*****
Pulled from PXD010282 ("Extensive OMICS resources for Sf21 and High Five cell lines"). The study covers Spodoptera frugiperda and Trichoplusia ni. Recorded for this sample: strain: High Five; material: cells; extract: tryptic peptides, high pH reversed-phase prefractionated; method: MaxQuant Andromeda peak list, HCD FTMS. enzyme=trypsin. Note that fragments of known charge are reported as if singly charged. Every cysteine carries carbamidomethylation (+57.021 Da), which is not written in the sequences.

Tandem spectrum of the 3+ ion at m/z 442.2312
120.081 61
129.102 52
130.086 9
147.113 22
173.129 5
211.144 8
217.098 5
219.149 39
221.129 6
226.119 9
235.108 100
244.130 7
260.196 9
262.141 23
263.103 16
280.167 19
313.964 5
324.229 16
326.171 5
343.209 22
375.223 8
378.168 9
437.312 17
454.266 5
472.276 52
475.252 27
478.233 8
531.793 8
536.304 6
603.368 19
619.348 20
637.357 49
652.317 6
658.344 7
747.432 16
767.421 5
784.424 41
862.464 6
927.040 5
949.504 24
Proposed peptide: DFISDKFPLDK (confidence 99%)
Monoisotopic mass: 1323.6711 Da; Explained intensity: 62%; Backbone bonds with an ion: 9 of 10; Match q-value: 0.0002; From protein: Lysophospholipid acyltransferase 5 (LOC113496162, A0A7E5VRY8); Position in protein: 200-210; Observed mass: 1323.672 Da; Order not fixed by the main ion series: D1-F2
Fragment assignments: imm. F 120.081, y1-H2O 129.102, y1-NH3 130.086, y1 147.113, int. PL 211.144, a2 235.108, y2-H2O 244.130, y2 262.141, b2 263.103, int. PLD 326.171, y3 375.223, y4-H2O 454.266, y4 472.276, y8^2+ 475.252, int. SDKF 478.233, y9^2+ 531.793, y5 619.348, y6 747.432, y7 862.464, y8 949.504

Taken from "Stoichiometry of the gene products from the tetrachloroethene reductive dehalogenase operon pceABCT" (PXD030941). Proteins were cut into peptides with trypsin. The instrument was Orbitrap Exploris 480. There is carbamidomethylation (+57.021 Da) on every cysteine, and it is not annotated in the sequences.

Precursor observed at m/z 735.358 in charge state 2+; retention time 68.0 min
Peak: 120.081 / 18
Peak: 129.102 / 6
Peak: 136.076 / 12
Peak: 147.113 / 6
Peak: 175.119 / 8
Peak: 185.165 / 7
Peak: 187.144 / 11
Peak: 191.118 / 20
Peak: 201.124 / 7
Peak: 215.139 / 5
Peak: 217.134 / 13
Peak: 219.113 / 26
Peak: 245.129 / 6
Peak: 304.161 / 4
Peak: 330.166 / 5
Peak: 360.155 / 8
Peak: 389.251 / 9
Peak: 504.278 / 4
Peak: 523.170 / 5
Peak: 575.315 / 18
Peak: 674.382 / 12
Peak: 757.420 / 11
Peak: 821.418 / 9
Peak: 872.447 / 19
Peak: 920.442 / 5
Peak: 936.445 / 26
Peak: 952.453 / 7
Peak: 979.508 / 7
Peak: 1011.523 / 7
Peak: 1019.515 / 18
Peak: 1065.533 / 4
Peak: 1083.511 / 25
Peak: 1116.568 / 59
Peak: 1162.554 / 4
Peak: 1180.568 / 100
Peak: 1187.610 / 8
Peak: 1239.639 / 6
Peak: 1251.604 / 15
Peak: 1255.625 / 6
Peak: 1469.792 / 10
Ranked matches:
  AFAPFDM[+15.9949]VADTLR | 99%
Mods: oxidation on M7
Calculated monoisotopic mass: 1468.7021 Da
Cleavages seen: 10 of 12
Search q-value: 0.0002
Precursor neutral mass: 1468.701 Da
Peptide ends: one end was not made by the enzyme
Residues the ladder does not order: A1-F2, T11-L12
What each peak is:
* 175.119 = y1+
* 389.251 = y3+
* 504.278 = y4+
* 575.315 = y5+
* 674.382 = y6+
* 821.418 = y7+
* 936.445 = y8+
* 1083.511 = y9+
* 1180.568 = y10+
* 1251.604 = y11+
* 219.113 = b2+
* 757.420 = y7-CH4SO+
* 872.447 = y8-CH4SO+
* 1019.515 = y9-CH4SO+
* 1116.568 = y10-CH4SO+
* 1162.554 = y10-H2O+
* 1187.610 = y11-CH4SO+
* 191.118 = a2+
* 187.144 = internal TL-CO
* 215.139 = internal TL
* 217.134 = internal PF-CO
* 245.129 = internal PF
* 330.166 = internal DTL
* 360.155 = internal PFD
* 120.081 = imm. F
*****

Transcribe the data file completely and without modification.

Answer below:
Pulled from PXD010282 ("Extensive OMICS resources for Sf21 and High Five cell lines"). The study covers Spodoptera frugiperda and Trichoplusia ni. Recorded for this sample: strain: High Five; material: cells; extract: tryptic peptides, high pH reversed-phase prefractionated; method: MaxQuant Andromeda peak list, HCD FTMS. enzyme=trypsin. Note that fragments of known charge are reported as if singly charged. Every cysteine carries carbamidomethylation (+57.021 Da), which is not written in the sequences.

Tandem spectrum of the 3+ ion at m/z 442.2312
120.081 61
129.102 52
130.086 9
147.113 22
173.129 5
211.144 8
217.098 5
219.149 39
221.129 6
226.119 9
235.108 100
244.130 7
260.196 9
262.141 23
263.103 16
280.167 19
313.964 5
324.229 16
326.171 5
343.209 22
375.223 8
378.168 9
437.312 17
454.266 5
472.276 52
475.252 27
478.233 8
531.793 8
536.304 6
603.368 19
619.348 20
637.357 49
652.317 6
658.344 7
747.432 16
767.421 5
784.424 41
862.464 6
927.040 5
949.504 24
Proposed peptide: DFISDKFPLDK (confidence 99%)
Monoisotopic mass: 1323.6711 Da; Explained intensity: 62%; Backbone bonds with an ion: 9 of 10; Match q-value: 0.0002; From protein: Lysophospholipid acyltransferase 5 (LOC113496162, A0A7E5VRY8); Position in protein: 200-210; Observed mass: 1323.672 Da; Order not fixed by the main ion series: D1-F2
Fragment assignments: imm. F 120.081, y1-H2O 129.102, y1-NH3 130.086, y1 147.113, int. PL 211.144, a2 235.108, y2-H2O 244.130, y2 262.141, b2 263.103, int. PLD 326.171, y3 375.223, y4-H2O 454.266, y4 472.276, y8^2+ 475.252, int. SDKF 478.233, y9^2+ 531.793, y5 619.348, y6 747.432, y7 862.464, y8 949.504

Taken from "Stoichiometry of the gene products from the tetrachloroethene reductive dehalogenase operon pceABCT" (PXD030941). Proteins were cut into peptides with trypsin. The instrument was Orbitrap Exploris 480. There is carbamidomethylation (+57.021 Da) on every cysteine, and it is not annotated in the sequences.

Precursor observed at m/z 735.358 in charge state 2+; retention time 68.0 min
Peak: 120.081 / 18
Peak: 129.102 / 6
Peak: 136.076 / 12
Peak: 147.113 / 6
Peak: 175.119 / 8
Peak: 185.165 / 7
Peak: 187.144 / 11
Peak: 191.118 / 20
Peak: 201.124 / 7
Peak: 215.139 / 5
Peak: 217.134 / 13
Peak: 219.113 / 26
Peak: 245.129 / 6
Peak: 304.161 / 4
Peak: 330.166 / 5
Peak: 360.155 / 8
Peak: 389.251 / 9
Peak: 504.278 / 4
Peak: 523.170 / 5
Peak: 575.315 / 18
Peak: 674.382 / 12
Peak: 757.420 / 11
Peak: 821.418 / 9
Peak: 872.447 / 19
Peak: 920.442 / 5
Peak: 936.445 / 26
Peak: 952.453 / 7
Peak: 979.508 / 7
Peak: 1011.523 / 7
Peak: 1019.515 / 18
Peak: 1065.533 / 4
Peak: 1083.511 / 25
Peak: 1116.568 / 59
Peak: 1162.554 / 4
Peak: 1180.568 / 100
Peak: 1187.610 / 8
Peak: 1239.639 / 6
Peak: 1251.604 / 15
Peak: 1255.625 / 6
Peak: 1469.792 / 10
Ranked matches:
  AFAPFDM[+15.9949]VADTLR | 99%
Mods: oxidation on M7
Calculated monoisotopic mass: 1468.7021 Da
Cleavages seen: 10 of 12
Search q-value: 0.0002
Precursor neutral mass: 1468.701 Da
Peptide ends: one end was not made by the enzyme
Residues the ladder does not order: A1-F2, T11-L12
What each peak is:
* 175.119 = y1+
* 389.251 = y3+
* 504.278 = y4+
* 575.315 = y5+
* 674.382 = y6+
* 821.418 = y7+
* 936.445 = y8+
* 1083.511 = y9+
* 1180.568 = y10+
* 1251.604 = y11+
* 219.113 = b2+
* 757.420 = y7-CH4SO+
* 872.447 = y8-CH4SO+
* 1019.515 = y9-CH4SO+
* 1116.568 = y10-CH4SO+
* 1162.554 = y10-H2O+
* 1187.610 = y11-CH4SO+
* 191.118 = a2+
* 187.144 = internal TL-CO
* 215.139 = internal TL
* 217.134 = internal PF-CO
* 245.129 = internal PF
* 330.166 = internal DTL
* 360.155 = internal PFD
* 120.081 = imm. F